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Why does your default startup page harass my 90 year old parents about starting a Firefox email account?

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I think that speaks for itself, really. My parents don't understand that aggressive marketing can be ignored. But creating new accounts and new passwords is confusing and potentially risky if they accidentally secure something important behind an account they can't remember the details of. Luckily they stuffed it up and rang me to sort it out so I could intervene, but they may not be so lucky next time.

I think that speaks for itself, really. My parents don't understand that aggressive marketing can be ignored. But creating new accounts and new passwords is confusing and potentially risky if they accidentally secure something important behind an account they can't remember the details of. Luckily they stuffed it up and rang me to sort it out so I could intervene, but they may not be so lucky next time.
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  • User Agent: Mozilla/5.0 (Windows NT 10.0; Win64; x64; rv:66.0) Gecko/20100101 Firefox/66.0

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Wesley Branton
  • Top 10 Contributor
582 solutions 4953 answers

The popup in question relates to a Firefox Account, not an email address. Basically, that's the account that is used for the Firefox Sync feature. It's entirely optional.

I wouldn't call the message "aggressive". As long as it's not set as their homepage for whatever reason, it should only display when they open it after the first installation of Firefox and then sometimes after an update.

If, for whatever reason, the page was set as their homepage and now opens each time they launch Firefox, you can simply set a different home page.

It's also worth noting that starting in Firefox 60, the Firefox Sync feature can be disabled. I'm not entirely sure whether it will completely disable the message from appearing, but it should limit the risk of your parents accidentally creating an unnecessary account. To disable Firefox Sync, do the following:

  1. Type about:config in the Firefox address bar
  2. Bypass the security warning
  3. Find identity.fxaccounts.enabled
  4. Double click it to change the value to false
  5. Restart Firefox

In addition, accidentally creating a Firefox Account will not lock away any functionality of the Firefox browser.

Hope this helps.

The popup in question relates to a Firefox Account, not an email address. Basically, that's the account that is used for the Firefox Sync feature. It's entirely optional. I wouldn't call the message "aggressive". As long as it's not set as their homepage for whatever reason, it should only display when they open it after the first installation of Firefox and then sometimes after an update. If, for whatever reason, the page was set as their homepage and now opens each time they launch Firefox, you can simply [[How to set the home page|set a different home page]]. It's also worth noting that starting in Firefox 60, the Firefox Sync feature can be disabled. I'm not entirely sure whether it will completely disable the message from appearing, but it should limit the risk of your parents accidentally creating an unnecessary account. To disable Firefox Sync, do the following: #Type <code>about:config</code> in the Firefox address bar #Bypass the security warning #Find <code>identity.fxaccounts.enabled</code> #Double click it to change the value to <code>false</code> #Restart Firefox In addition, accidentally creating a Firefox Account will not lock away any functionality of the Firefox browser. Hope this helps.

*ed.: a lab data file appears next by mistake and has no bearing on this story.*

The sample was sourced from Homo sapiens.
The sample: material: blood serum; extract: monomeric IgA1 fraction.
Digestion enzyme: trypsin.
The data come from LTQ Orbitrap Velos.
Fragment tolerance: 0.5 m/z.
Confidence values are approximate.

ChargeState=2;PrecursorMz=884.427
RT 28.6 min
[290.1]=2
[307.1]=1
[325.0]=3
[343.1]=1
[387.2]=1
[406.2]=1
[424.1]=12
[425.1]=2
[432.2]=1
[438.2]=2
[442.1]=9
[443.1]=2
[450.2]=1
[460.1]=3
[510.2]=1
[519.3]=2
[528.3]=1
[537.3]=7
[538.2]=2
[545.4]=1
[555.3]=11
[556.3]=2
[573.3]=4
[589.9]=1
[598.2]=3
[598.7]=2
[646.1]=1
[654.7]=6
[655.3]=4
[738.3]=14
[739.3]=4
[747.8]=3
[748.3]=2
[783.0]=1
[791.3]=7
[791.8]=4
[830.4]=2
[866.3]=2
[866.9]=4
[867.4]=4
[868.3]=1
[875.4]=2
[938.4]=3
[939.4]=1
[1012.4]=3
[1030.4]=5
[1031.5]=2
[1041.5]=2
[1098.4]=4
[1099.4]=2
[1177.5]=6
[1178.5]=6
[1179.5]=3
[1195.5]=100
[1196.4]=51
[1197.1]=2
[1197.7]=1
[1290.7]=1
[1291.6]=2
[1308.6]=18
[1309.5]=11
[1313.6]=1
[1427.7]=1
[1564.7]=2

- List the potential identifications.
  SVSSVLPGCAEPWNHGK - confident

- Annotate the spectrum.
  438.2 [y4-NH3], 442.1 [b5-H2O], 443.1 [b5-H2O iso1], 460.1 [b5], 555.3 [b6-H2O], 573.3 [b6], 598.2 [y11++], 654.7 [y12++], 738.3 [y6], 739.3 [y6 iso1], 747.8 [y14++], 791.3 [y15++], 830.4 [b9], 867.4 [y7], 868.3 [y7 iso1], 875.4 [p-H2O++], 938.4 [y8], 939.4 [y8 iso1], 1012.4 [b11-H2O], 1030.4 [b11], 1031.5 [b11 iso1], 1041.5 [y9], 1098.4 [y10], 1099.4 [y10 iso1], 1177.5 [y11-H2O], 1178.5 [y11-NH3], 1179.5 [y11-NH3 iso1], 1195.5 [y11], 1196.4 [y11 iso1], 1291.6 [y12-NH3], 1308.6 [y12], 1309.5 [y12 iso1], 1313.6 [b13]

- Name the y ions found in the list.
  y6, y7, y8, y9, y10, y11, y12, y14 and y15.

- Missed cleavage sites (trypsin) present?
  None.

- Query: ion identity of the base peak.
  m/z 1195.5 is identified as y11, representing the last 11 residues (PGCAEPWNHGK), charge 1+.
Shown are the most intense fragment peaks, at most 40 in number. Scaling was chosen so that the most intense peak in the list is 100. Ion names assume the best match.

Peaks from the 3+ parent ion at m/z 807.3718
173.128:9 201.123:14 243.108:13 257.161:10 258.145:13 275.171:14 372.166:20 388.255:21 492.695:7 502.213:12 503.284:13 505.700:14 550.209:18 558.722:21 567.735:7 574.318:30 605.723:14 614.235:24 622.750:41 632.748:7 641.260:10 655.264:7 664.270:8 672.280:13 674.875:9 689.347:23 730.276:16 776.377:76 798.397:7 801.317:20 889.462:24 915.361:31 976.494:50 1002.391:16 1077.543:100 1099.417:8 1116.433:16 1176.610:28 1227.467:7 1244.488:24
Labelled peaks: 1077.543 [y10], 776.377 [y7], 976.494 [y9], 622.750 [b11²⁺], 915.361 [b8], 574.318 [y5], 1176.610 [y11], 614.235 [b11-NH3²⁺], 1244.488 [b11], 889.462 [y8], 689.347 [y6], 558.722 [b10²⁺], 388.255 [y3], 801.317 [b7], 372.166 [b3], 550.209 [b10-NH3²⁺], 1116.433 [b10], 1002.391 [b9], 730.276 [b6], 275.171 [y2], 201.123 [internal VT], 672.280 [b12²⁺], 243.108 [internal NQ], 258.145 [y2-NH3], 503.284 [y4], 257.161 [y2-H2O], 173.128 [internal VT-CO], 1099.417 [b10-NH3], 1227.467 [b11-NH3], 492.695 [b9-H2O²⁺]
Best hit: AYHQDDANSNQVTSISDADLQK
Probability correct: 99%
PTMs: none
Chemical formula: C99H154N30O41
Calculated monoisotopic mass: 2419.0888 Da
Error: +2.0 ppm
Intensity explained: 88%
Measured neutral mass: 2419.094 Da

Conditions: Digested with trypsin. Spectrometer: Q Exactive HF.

Modified by Wesley Branton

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Question owner

I would (and did) call it "aggressive". What a random tech-savvy person thinks is and isn't "aggressive" isn't of any relevance to my parents. I get pretty fed up with tech people thinking their perception of the world is the only one that matters.

Long ago I set their homepage up to avoid Firefox self-promotion, but as you admit, Firefox can simply ignore the user setup through the update process, over which, again, the user has little practical control. Ignoring user defaults is likewise, in my view, "aggressive".

I'll disable Firefox Sync, as you suggest, and wait for the next instance of "whatever we do we call virtuous" behaviour.

I would (and did) call it "aggressive". What a random tech-savvy person thinks is and isn't "aggressive" isn't of any relevance to my parents. I get pretty fed up with tech people thinking their perception of the world is the only one that matters. Long ago I set their homepage up to avoid Firefox self-promotion, but as you admit, Firefox can simply ignore the user setup through the update process, over which, again, the user has little practical control. Ignoring user defaults is likewise, in my view, "aggressive". I'll disable Firefox Sync, as you suggest, and wait for the next instance of "whatever we do we call virtuous" behaviour.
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